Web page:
Morocco with teens and tweens By Englishmum

THE couple of days before setting off on a family holiday are always busy – there's finding all the summer clothes, checking the first aid kit and tracking down those passports, writes Becky.  

Next time you go away, though, there's one little ritual I'd like to suggest you add to the list –  take five minutes to check your children's hand luggage for contraband.  That way you won't find out mid-security check that your child has inadvertently left a spud gun in the front of his backpack and get a nasty shock, and a good telling off.

On to Morocco, though.  We visited Agadir – a popular coastal destination with an incredible six miles of silky golden sand.  Our hotel was booked with First Choice (something we were later grateful for, given that we ended up spending an extra five days in the resort due to the volcanic ash cloud grounding all flights) and was perched right on the long stretch of walkway that follows Agadir's beautiful coastline right round to the harbour.  Agadir is a great choice for families as it's a little over 3  hours away with a 20 – 30 minute transfer from the airport.

Travelling with older children is often a problem as they demand a little more freedom.  Happily we felt safe letting our teen explore the beach on his own.  The crime rate in Morocco is very low.  Moroccans are friendly and the area is safe to explore (even at night, if you like).  Agadir's beach is well patrolled by friendly policemen on quad bikes and the swimmers are constantly monitored by very well equipped teams of lifeguards.  This section of Atlantic coast is known for its currents, though, so monitor your younger children and make sure they keep to the shallow water.  Another tip: don't hire jetskis from the beach traders.  The machines are unlicensed and uninsured, and often not very well cared for.  In fact, it's best not to accept any offers of trips unless offered by your tour operator. We were told there were several less than scrupulous operations in the area.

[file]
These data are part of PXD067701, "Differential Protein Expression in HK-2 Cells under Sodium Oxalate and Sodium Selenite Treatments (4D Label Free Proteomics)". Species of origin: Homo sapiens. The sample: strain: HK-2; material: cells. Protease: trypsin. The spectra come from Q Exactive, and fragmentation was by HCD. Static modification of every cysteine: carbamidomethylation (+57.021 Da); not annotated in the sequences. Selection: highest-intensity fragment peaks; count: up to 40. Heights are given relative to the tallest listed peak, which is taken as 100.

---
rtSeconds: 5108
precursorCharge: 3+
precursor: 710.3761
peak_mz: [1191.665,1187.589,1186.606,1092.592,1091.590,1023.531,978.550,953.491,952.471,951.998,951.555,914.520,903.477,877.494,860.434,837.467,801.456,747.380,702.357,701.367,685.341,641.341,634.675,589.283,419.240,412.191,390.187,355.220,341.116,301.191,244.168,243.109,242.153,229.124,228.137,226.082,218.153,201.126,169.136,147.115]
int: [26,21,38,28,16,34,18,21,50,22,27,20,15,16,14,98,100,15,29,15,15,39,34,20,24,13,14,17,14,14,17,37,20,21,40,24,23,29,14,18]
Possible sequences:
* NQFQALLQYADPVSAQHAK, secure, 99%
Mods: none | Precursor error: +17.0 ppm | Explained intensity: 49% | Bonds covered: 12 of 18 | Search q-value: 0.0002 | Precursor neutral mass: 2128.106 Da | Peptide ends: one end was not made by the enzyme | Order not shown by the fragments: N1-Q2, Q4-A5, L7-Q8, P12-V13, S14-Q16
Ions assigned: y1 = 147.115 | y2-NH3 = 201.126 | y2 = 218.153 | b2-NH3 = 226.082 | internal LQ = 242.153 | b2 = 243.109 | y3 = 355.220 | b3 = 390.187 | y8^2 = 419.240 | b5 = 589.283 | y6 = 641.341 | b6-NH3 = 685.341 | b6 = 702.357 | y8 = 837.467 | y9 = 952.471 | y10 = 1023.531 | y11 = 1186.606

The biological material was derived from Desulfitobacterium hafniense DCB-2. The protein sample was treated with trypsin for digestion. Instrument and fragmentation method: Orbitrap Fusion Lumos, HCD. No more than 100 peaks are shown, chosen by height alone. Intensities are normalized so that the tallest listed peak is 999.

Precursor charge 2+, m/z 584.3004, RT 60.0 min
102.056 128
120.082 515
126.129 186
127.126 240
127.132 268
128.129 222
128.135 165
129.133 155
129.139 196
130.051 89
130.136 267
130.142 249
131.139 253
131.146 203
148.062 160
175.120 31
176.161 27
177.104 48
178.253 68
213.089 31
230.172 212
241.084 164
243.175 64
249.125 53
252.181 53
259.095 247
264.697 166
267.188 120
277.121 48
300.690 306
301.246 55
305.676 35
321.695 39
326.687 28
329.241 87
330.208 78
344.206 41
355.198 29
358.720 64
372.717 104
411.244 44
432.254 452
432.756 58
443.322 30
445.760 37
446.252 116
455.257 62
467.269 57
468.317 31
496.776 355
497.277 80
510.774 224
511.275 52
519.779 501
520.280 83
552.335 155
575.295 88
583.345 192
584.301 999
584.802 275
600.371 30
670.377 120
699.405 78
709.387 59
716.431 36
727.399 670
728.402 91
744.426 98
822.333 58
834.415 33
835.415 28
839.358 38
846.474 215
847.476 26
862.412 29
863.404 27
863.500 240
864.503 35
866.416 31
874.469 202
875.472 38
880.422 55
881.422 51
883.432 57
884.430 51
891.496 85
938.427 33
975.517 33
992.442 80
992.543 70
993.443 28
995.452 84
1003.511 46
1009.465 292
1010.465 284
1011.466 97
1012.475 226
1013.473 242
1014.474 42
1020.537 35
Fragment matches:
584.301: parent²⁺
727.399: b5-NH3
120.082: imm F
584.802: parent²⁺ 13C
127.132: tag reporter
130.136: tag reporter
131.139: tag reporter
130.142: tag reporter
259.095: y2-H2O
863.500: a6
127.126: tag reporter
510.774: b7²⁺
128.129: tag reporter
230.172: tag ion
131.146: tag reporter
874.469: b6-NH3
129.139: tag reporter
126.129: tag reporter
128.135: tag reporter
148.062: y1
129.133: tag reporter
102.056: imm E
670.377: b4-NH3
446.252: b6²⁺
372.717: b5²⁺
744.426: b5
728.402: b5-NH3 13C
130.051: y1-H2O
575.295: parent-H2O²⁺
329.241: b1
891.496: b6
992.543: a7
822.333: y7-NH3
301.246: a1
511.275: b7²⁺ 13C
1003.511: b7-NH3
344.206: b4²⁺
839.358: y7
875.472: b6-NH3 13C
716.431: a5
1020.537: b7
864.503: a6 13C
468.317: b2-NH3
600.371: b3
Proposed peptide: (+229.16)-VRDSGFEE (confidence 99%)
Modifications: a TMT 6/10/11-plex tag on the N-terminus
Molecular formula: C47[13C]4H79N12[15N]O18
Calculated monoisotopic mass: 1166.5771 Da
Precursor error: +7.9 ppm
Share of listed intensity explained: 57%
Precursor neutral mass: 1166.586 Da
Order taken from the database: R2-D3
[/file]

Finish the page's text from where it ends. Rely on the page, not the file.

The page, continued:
Around Agadir, there are some fabulous sites: the fish market at the port area is well worth a look.  Visit in the evening when the fishermen are returning with their catch – there are some great restaurants around this area where you can sample the goods, too.  The Kasbah is perched high on a hill above Agadir town.  Originally built by the Berbers as a hill-top fortress, it's a pretty strenuous hour's walk uphill if you're feeling fit, but you can grab a taxi from your hotel pretty cheaply to take you to the top (just make sure the taxi driver waits for you – it can be difficult to hail a taxi at the Kasbah).  There's a beautiful view and you may even be tempted by a camel ride!

Most tour operators offer day trips to nearby Marrakech, but be warned: some sights at the Souk, especially those involving animals, might be a little much for young children, so it might be more advisable to take advantage of the hotel kids' club and explore on your own.

We stayed at the Decameron Tafoukt Hotel, which was clean and friendly with good food and excellent facilities (although slightly over the top on the entertainment), but there are a large selection of hotels dotted along the coastline.  Here's a quick guided tour around our hotel room:


and you'll be delighted to discover that my children put on a bit of impromptu video entertainment for you at the poolside: 

Altogether, we'd recommend Morocco as a family holiday destination.  The weather is warm all year round, and between April and October you're pretty much guaranteed to experience temperatures in the 70s. Just do yourself a favour and leave your spud guns at home, eh?